WHO To Expand Tobacco Control Efforts In Africa
The WHO announced Friday it was expanding its efforts to control tobacco use in Africa, Reuters/ABC News reports. TheÂ agency “said it wanted to stop tobacco from becoming as prevalent in Africa as it is in other parts of the world and would set up a regional hub in 2010 for health experts to work with governments to introduce anti-smoking policies,” the news service writes.
“Experts at the center will work with governments to help them introduce and enforce policies such as smoke-free public places and bans on tobacco advertising and sponsorship for sports and other events” (Kelland, 12/4).
“Tobacco use is the most preventable cause of illness and death,” said Ala Alwan, WHO assistant director-general for noncommunicable diseases and mental health, the Daily Monitor/allAfrica.com reports. “It kills more than 5 million people per year. Unchecked, it will kill more than 8 million people per year by 2030, with more than 80% of those deaths occurring in developing countries,” he said (12/6).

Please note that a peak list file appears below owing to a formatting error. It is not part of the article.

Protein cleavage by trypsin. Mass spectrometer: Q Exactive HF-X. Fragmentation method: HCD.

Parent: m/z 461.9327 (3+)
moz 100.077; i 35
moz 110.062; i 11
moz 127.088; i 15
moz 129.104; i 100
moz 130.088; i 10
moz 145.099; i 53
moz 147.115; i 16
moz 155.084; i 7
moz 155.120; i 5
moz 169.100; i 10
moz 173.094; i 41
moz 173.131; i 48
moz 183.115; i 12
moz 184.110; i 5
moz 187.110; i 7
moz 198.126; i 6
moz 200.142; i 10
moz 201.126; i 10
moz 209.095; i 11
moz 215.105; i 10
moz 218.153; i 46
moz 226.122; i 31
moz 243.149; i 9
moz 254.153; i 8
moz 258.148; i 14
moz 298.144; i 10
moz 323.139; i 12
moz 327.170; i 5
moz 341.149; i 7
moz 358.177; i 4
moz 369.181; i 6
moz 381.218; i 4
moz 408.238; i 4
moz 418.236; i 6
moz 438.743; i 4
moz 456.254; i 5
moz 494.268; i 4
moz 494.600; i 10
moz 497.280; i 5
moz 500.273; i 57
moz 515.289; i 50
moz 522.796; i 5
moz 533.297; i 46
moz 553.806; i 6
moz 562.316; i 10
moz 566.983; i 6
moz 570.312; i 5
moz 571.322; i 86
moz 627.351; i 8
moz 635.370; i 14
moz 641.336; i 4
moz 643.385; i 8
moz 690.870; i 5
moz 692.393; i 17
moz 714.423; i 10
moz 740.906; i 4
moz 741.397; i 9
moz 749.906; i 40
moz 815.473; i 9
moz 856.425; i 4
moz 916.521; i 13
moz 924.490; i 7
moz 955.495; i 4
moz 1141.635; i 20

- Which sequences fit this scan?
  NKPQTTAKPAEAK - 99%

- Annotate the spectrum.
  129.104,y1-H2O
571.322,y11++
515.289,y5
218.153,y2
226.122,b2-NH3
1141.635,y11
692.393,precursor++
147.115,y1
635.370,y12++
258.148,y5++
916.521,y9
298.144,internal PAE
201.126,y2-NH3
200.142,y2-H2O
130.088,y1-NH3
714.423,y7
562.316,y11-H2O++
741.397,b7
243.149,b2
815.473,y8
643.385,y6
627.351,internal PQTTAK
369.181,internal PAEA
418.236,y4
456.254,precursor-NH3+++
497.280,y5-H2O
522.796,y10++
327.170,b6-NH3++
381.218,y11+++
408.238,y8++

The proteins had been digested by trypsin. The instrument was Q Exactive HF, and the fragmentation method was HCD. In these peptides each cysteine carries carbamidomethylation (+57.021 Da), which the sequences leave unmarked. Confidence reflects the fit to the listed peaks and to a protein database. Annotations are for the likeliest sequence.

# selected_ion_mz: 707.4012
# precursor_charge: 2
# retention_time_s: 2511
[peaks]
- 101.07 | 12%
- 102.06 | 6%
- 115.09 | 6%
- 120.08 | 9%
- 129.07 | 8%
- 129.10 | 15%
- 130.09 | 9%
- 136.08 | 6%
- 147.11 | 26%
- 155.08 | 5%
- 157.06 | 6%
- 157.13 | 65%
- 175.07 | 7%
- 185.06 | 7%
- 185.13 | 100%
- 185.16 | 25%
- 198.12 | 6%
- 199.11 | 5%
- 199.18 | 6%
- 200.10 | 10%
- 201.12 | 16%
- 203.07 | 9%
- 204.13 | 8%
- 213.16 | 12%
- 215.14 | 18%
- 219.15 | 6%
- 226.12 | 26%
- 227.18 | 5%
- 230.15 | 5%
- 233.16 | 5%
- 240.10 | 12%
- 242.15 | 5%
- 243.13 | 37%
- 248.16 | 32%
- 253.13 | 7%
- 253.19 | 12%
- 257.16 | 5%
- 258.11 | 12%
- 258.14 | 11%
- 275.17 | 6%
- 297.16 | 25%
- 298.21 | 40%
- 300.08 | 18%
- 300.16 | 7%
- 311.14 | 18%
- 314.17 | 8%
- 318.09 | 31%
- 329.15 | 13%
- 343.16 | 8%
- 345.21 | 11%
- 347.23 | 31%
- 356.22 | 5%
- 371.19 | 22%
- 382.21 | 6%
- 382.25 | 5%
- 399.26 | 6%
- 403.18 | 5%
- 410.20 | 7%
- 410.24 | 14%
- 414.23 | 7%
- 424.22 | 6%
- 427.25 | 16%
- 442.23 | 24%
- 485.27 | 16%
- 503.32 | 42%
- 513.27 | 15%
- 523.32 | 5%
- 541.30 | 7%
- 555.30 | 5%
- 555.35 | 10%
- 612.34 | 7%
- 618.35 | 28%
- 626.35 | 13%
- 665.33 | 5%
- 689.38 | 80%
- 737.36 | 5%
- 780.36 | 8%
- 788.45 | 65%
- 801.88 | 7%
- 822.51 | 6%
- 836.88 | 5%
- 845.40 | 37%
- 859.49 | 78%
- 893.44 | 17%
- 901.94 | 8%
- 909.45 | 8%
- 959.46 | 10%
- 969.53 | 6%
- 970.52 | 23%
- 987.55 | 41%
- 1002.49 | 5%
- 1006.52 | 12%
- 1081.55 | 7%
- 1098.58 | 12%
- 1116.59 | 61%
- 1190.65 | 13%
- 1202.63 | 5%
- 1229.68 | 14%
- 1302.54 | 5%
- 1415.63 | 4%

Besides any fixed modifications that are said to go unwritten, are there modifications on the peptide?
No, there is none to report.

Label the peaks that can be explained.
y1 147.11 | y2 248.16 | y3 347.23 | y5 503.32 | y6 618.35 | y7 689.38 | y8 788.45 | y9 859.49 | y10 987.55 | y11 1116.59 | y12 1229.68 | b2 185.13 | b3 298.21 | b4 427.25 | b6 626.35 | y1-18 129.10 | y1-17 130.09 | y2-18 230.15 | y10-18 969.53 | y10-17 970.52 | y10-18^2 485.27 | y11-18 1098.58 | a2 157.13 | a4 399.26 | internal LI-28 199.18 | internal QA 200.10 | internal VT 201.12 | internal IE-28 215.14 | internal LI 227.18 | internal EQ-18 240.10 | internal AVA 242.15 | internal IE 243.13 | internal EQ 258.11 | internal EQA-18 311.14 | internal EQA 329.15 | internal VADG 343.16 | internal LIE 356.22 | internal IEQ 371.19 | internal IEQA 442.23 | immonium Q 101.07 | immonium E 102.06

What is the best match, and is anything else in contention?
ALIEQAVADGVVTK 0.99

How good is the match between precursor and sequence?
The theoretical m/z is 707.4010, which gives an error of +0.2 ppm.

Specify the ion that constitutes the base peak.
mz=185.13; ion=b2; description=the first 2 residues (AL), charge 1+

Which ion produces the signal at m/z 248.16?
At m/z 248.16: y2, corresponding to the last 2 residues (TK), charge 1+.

The initiative will be funded, in part, by a $10 million grant from the Bill & Melinda Gates Foundation, Xinhua reports (12/4).
“Working with governments and partner organizations, we can help in preventing tobacco from gaining the upper hand,” said Douglas Bettcher, director of WHOâ€™s Tobacco Free Initiative, according to the U.N. News Centre (12/4).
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